RALEIGH, NC - People from all across North Carolina rallied at the General Assembly yesterday for the latest Moral Monday protest of harmful legislation passed last year by Gov. Pat McCrory and the legislature. Despite the legislature locking the doors in an attempt to keep petitioners out, a group of 11 people - everyday North Carolinians impacted by a lack of heath care access and environmentally polluting policies - staged a sit-in at the governor's office.
The North Carolina NAACP, the NAACP Branches in Hyde and Beaufort Counties and the leadership of Vidant Health are pleased to announce this morning at 9 am that they have worked out an agreement to keep Vidant Pungo Hospital open.
A small hospital in a coastal North Carolina community will close its doors within months and its parent company says Gov. Pat McCrory's (R) decision not to expand Medicaid under President Barack Obama's health care reform law is partly to blame.
I am writing to you today concerning the state of our nation’s health-care system. I am pleased with the progress our nation has made over the past few years. It was good to hear that over 7 million Americans recently signed up for health insurance, exceeding the goals for coverage that had been established by the president’s administration.
North Carolina's three largest papers by circulation gave little news coverage to the Medicaid coverage gap, or the number of North Carolinians who make too much for Medicaid without expansion but not enough for affordable coverage on the exchanges, mentioning the gap in only 8 out of 80 news articles since the end of the previous legislative session. 28 percent of uninsured North Carolinans would fall into the gap including 54 percent of people of color.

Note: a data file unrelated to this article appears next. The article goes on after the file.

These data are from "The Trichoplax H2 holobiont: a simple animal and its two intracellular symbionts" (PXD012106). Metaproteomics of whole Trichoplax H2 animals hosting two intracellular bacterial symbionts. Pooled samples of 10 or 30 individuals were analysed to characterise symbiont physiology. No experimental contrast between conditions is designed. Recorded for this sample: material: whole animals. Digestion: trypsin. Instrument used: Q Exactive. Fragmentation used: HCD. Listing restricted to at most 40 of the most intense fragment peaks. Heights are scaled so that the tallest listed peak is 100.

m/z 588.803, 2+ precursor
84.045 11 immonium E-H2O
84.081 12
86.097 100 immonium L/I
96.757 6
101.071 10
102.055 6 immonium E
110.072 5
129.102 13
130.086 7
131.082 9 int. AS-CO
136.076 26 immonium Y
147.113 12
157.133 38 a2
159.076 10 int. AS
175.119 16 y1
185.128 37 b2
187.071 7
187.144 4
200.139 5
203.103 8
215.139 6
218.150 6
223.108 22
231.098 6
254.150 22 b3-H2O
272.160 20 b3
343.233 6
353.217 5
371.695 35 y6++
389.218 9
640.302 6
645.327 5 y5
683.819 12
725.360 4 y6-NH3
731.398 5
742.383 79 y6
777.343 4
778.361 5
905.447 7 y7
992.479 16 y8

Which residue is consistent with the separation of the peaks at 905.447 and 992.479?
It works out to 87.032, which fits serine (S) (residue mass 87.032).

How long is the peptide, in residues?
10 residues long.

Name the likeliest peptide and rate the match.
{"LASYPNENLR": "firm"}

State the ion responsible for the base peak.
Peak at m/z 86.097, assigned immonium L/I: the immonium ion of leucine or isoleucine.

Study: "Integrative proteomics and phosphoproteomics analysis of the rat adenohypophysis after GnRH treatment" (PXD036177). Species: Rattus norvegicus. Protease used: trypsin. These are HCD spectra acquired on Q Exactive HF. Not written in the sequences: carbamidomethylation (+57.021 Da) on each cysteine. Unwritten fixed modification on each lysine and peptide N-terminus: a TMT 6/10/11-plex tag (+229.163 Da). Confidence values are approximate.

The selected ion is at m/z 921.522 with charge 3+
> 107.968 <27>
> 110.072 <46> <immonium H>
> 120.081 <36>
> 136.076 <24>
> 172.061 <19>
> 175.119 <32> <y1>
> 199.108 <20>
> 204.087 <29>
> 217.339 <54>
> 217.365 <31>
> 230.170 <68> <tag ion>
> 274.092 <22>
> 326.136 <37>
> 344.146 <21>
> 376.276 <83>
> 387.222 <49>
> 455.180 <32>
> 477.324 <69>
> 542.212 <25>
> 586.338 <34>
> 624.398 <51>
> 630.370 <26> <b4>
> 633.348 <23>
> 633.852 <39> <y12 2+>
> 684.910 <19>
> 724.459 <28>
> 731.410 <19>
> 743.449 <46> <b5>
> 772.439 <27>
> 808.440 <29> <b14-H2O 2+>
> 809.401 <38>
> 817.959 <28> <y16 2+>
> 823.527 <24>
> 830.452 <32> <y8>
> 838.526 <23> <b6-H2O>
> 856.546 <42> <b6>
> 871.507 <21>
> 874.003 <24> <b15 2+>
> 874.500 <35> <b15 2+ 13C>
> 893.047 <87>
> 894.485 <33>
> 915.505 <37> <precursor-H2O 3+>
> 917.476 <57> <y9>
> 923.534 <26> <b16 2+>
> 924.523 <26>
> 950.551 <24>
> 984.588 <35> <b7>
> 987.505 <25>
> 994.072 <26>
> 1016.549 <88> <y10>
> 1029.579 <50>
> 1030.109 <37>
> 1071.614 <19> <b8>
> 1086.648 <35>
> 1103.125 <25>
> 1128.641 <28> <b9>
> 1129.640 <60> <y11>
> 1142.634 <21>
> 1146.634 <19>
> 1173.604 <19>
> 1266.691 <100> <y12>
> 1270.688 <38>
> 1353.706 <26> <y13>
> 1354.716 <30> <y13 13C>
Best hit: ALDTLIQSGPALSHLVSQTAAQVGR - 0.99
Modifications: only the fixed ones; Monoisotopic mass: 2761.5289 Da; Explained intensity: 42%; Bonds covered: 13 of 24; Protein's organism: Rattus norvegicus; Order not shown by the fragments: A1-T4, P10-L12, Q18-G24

Last year’s decision by McCrory and company to say “thanks, but no thanks” to $2.3 billion – a sum paid almost entirely by the federal government for N.C. Medicaid expansion – fueled many of the Moral Monday protests our state has become famous for.
The state's hospitals were key players last year in efforts to lobby legislators to expand Medicaid eligibility as available under the Affordable Care Act.
I was anxious to attend the League of Women Voters Candidate Night because like so many other people in the new 11th District, I knew little about either of the major party candidates. I sat with more than 100 other voters and waited for Kerry Bentivolio to arrive.
With the open seat, Dr. Taj has a more than favorable chance to win. His opponent is Kerry Bentivolio, reindeer rancher, failed business owner and part-time actor who has never held elected office. He has strong ties to libertarian financiers and Tea Party activists but has been ostracized by the Republican Party establishment, having taken large donations from Liberty for All Super PAC, affiliated with Ron Paul.
He may be a Democrat in a largely Republican town, but don't tell that to Canton voters.
Dr. Syed Taj finished fourth out of six candidates in 2008 to win a seat on Canton's Board of Trustees -- the first Democrat elected to the board in recent memory and the only Democrat on the seven-member board.
We also talk economics and tax policy. We can’t just continue to cut our way to prosperity, Taj says. We continue to fire public employees, he says, and that not only impacts quality of life, but it negatively impacts consumer spending.
The sudden resignation of Rep. Thad McCotter led to a tumultuous Republican primary in Michigan's 11th District, but the fallout may also mean a competitive general election for a seat thought until recently to be safely in the GOP column. At least, that's what Syed Taj is counting on.
On Friday, September 12th more than 150 activists will go to DC and Demand that their Senators and Representatives support removing the ratification deadline from the ERA (SJ Res 15 and HJ Res 113)
MI-11 Dr. Syed Tajhttp://www.tajforcongress.com